Glaciers on Mars reveal the planet’s many ice ages

Glaciers that still exist on the surface of Mars are helping to tell the story of its past.

The red planet experienced between six and 20 separate ice ages during the past 300 to 800 million years, a new analysis of glaciers on Mars has revealed.

During the last ice age on Earth 20,000 years ago, our planet was covered in glaciers. Those glaciers then retreated to the poles. These masses of ice left behind rocks as evidence, dropping them while scraping and carving paths as they moved to the poles.

The Martian glaciers, on the other hand, never left. They have remained frozen on the planet’s surface, which has an average temperature of negative 81 degrees Fahrenheit, for more than 300 million years — they’ve just been covered in debris.

“All the rocks and sand carried on that ice have remained on the surface,” said study author Joe Levy, a planetary geologist and assistant professor of geology at Colgate University, in a statement. “It’s like putting the ice in a cooler under all those sediments.”

The study published Monday in the Proceedings of the National Academies of Sciences.

The glaciers on Mars have long posed a mystery to geologists who tried to determine if there was one extended Martian ice age that caused their formation or if they formed during multiple ice ages spanning millions of years.

Studying the rocks found on the surface of glaciers could answer this question. Levy determined that since the rocks erode with time, the discovery of rocks that shifted from larger to smaller in sizes downhill would suggest one ice age.

Given that it’s not yet possible to visit Mars and study its surface in person, Levy and 10 students at Colgate University in New York state used images of 45 glaciers taken by NASA’s Mars Reconnaissance Orbiter.

The high resolution of the images allowed the researchers to count the rocks and determine their size. The magnification of the orbiter images let the team “see things the size of a dinner table” on the Martian surface, Levy said.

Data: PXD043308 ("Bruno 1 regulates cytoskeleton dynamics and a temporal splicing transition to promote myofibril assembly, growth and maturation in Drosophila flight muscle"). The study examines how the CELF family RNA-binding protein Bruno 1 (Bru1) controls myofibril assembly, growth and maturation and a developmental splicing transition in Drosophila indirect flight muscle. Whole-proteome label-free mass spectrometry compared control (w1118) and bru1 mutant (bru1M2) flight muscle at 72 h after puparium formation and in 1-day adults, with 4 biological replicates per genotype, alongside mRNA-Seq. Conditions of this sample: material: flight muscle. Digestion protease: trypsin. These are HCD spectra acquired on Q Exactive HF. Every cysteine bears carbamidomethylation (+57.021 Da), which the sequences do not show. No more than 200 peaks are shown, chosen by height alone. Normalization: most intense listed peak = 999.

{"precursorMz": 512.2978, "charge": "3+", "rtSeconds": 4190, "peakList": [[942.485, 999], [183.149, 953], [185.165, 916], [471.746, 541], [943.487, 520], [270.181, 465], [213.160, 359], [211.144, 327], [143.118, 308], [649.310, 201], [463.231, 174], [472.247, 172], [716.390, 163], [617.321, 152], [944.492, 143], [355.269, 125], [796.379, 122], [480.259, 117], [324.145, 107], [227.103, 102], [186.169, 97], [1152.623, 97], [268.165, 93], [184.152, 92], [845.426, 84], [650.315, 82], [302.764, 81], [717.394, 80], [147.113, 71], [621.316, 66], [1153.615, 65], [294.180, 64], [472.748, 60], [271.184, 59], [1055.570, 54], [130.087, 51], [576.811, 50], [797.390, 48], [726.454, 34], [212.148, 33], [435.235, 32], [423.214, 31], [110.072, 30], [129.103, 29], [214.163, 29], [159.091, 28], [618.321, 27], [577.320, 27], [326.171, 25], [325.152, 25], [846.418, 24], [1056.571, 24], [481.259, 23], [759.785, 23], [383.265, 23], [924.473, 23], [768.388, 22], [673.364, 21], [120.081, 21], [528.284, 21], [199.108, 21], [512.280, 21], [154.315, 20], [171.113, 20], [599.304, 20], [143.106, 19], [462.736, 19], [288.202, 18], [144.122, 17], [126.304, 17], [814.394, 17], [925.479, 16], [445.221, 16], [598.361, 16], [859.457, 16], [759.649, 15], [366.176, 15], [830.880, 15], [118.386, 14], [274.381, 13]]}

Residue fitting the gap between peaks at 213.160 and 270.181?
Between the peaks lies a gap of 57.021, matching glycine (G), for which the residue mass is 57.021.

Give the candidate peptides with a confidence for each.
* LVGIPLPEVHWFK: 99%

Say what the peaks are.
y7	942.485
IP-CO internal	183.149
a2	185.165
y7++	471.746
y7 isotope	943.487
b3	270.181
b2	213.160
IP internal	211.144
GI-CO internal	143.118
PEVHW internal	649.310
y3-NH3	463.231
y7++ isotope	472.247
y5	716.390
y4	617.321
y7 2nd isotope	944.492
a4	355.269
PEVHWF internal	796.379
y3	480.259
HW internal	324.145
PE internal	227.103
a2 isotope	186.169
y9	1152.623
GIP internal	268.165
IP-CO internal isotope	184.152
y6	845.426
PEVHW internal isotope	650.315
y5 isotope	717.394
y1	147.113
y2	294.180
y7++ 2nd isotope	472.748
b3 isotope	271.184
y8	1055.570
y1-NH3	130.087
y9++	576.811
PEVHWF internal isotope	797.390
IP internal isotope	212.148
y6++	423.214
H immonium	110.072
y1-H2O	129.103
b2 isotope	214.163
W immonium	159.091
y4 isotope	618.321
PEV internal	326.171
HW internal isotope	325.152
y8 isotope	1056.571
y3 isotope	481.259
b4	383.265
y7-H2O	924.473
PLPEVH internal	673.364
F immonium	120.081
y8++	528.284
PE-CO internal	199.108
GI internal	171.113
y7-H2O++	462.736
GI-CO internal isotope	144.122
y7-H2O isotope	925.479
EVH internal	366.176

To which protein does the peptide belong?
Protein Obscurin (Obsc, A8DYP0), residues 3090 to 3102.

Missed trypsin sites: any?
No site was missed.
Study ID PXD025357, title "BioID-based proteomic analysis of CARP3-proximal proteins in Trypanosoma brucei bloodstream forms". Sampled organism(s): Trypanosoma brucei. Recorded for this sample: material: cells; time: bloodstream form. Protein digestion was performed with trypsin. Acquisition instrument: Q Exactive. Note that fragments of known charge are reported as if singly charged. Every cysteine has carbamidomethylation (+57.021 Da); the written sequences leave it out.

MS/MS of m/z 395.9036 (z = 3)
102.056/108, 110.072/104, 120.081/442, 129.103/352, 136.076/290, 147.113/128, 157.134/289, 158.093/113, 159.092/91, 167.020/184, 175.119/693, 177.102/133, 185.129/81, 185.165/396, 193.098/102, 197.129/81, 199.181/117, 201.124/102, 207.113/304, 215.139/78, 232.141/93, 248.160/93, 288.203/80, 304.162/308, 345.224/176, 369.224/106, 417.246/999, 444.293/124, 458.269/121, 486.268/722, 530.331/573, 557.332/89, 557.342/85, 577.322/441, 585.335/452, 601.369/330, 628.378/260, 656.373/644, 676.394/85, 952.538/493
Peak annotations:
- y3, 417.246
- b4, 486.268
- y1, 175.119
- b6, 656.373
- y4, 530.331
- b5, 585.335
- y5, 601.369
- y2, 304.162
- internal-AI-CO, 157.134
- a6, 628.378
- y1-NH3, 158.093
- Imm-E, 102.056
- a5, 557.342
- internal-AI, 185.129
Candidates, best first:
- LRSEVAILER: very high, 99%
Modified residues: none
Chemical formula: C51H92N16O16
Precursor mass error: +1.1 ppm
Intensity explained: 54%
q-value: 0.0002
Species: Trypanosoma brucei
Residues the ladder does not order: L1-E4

The researchers counted and measured 60,000 rocks altogether. Artificial intelligence would have cut down on some of the work, which took two summers to complete, but AI can’t tell rocks apart from the glacier surface.

“We did a kind of virtual field work, walking up and down these glaciers and mapping the boulders,” Levy said.

Rather than a steady arrangement of rocks differing in size, the researchers observed an unexpected randomness.

“In fact, the boulders were telling us a different story,” Levy said. “It wasn’t their size that mattered; it was how they were grouped or clustered.”

The rocks were actually traveling inside the glaciers, rather than on the outside of them, so the rocks didn’t erode.

But they were visible in rings of debris on the surface of the glaciers. These rings help to mark distinct flows of ice that formed during different ice ages.

Ice ages are caused when the tilt of a planet’s axis shifts, known as obliquity, so these distinct ice ages formed separately to reflect times when Mars essentially wobbled on its axis.

This sheds some light on the Martian climate and how it has changed.

“There are really good models for Mars’ orbital parameters for the last 20 million years,” Levy said. “After that the models tend to get chaotic.”

The team’s findings have suggested that Mars experienced multiple ice ages.

“This paper is the first geological evidence of what Martian orbit and obliquity might have been doing for hundreds of millions of years,” Levy said. “These glaciers are little time capsules, capturing snapshots of what was blowing around in the Martian atmosphere. Now we know that we have access to hundreds of millions of years of Martian history without having to drill down deep through the crust — we can just take a hike along the surface.”

The content of these glaciers could include evidence of life that may have once existed on Mars.

“If there are any biomarkers blowing around, those are going to be trapped in the ice too,” Levy said.

The discovery of the rock bands inside the glaciers is also useful information for astronauts who may one day land on Mars and drill into the glaciers to use its water ice.

The researchers will continue mapping glaciers on Mars in the hopes of learning more about the planet’s past and if life ever existed in its history.

“There’s a lot of work to be done figuring out the details of Martian climate history, including when and where it was warm enough and wet enough for there to be brines and liquid water,” Levy said.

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